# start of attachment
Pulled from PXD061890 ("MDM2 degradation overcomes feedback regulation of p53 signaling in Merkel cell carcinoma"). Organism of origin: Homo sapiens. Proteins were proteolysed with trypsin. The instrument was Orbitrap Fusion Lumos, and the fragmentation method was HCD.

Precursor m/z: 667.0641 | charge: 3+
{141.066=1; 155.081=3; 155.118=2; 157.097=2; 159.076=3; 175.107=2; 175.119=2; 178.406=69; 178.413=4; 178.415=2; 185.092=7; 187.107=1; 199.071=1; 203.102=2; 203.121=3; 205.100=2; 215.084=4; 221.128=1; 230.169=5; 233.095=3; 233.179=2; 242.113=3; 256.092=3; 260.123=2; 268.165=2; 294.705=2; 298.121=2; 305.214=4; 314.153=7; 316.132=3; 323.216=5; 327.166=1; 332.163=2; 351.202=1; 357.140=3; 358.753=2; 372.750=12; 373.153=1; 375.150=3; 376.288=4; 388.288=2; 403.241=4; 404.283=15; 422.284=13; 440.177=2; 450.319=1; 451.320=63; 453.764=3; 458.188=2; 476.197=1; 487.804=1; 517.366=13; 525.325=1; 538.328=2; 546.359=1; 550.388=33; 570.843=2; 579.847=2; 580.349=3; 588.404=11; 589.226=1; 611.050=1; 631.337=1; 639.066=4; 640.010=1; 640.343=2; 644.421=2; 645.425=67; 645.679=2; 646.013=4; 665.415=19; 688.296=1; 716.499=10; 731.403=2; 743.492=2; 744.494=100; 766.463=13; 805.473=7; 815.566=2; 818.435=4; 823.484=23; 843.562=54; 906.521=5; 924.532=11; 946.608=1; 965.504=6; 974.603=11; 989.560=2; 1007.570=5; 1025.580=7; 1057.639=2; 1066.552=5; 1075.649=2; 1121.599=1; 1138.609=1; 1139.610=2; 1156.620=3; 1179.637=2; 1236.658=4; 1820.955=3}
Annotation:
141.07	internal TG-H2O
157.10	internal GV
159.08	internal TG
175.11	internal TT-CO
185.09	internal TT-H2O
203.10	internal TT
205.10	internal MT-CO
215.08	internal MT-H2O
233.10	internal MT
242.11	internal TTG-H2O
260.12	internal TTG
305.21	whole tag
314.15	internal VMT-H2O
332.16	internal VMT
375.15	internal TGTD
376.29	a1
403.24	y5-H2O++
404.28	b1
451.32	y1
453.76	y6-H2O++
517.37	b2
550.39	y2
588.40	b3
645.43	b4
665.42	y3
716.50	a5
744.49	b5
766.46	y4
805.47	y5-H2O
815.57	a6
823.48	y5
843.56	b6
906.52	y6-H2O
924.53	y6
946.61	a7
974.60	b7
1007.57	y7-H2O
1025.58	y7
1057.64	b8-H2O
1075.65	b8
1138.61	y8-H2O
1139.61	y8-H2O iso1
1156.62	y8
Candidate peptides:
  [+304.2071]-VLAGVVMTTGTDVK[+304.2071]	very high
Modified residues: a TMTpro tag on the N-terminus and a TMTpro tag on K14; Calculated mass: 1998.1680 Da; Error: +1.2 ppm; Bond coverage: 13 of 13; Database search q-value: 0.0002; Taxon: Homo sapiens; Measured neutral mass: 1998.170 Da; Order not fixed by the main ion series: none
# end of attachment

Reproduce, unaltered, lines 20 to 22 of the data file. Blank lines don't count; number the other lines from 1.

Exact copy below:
376.29	a1
403.24	y5-H2O++
404.28	b1